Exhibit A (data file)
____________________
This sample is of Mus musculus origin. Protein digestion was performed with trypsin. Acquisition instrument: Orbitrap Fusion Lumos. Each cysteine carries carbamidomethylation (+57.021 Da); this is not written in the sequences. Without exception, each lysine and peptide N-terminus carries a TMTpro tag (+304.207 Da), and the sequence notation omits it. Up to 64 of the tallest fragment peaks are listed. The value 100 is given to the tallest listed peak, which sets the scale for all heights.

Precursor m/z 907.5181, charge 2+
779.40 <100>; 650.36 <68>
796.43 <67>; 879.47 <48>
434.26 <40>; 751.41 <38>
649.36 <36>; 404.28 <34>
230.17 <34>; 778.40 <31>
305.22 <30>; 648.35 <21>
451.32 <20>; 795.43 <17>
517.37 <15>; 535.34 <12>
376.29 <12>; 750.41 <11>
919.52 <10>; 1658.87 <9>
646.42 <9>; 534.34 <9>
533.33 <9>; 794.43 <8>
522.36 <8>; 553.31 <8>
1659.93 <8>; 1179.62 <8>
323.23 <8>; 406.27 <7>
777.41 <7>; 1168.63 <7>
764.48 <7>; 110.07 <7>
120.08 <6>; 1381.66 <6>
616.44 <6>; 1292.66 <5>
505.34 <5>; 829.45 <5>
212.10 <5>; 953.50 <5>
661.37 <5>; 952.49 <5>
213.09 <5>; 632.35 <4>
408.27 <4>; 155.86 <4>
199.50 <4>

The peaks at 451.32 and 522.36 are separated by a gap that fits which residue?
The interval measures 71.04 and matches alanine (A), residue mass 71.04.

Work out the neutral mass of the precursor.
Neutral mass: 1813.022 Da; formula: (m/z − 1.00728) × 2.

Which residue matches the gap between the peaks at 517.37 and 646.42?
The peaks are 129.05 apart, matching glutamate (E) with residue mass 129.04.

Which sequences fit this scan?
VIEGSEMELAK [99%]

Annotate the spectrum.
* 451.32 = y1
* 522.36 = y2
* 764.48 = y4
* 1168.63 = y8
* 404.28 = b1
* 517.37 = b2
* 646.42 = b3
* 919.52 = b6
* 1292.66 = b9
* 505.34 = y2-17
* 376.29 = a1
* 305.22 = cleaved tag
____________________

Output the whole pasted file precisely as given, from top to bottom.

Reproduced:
This sample is of Mus musculus origin. Protein digestion was performed with trypsin. Acquisition instrument: Orbitrap Fusion Lumos. Each cysteine carries carbamidomethylation (+57.021 Da); this is not written in the sequences. Without exception, each lysine and peptide N-terminus carries a TMTpro tag (+304.207 Da), and the sequence notation omits it. Up to 64 of the tallest fragment peaks are listed. The value 100 is given to the tallest listed peak, which sets the scale for all heights.

Precursor m/z 907.5181, charge 2+
779.40 <100>; 650.36 <68>
796.43 <67>; 879.47 <48>
434.26 <40>; 751.41 <38>
649.36 <36>; 404.28 <34>
230.17 <34>; 778.40 <31>
305.22 <30>; 648.35 <21>
451.32 <20>; 795.43 <17>
517.37 <15>; 535.34 <12>
376.29 <12>; 750.41 <11>
919.52 <10>; 1658.87 <9>
646.42 <9>; 534.34 <9>
533.33 <9>; 794.43 <8>
522.36 <8>; 553.31 <8>
1659.93 <8>; 1179.62 <8>
323.23 <8>; 406.27 <7>
777.41 <7>; 1168.63 <7>
764.48 <7>; 110.07 <7>
120.08 <6>; 1381.66 <6>
616.44 <6>; 1292.66 <5>
505.34 <5>; 829.45 <5>
212.10 <5>; 953.50 <5>
661.37 <5>; 952.49 <5>
213.09 <5>; 632.35 <4>
408.27 <4>; 155.86 <4>
199.50 <4>

The peaks at 451.32 and 522.36 are separated by a gap that fits which residue?
The interval measures 71.04 and matches alanine (A), residue mass 71.04.

Work out the neutral mass of the precursor.
Neutral mass: 1813.022 Da; formula: (m/z − 1.00728) × 2.

Which residue matches the gap between the peaks at 517.37 and 646.42?
The peaks are 129.05 apart, matching glutamate (E) with residue mass 129.04.

Which sequences fit this scan?
VIEGSEMELAK [99%]

Annotate the spectrum.
* 451.32 = y1
* 522.36 = y2
* 764.48 = y4
* 1168.63 = y8
* 404.28 = b1
* 517.37 = b2
* 646.42 = b3
* 919.52 = b6
* 1292.66 = b9
* 505.34 = y2-17
* 376.29 = a1
* 305.22 = cleaved tag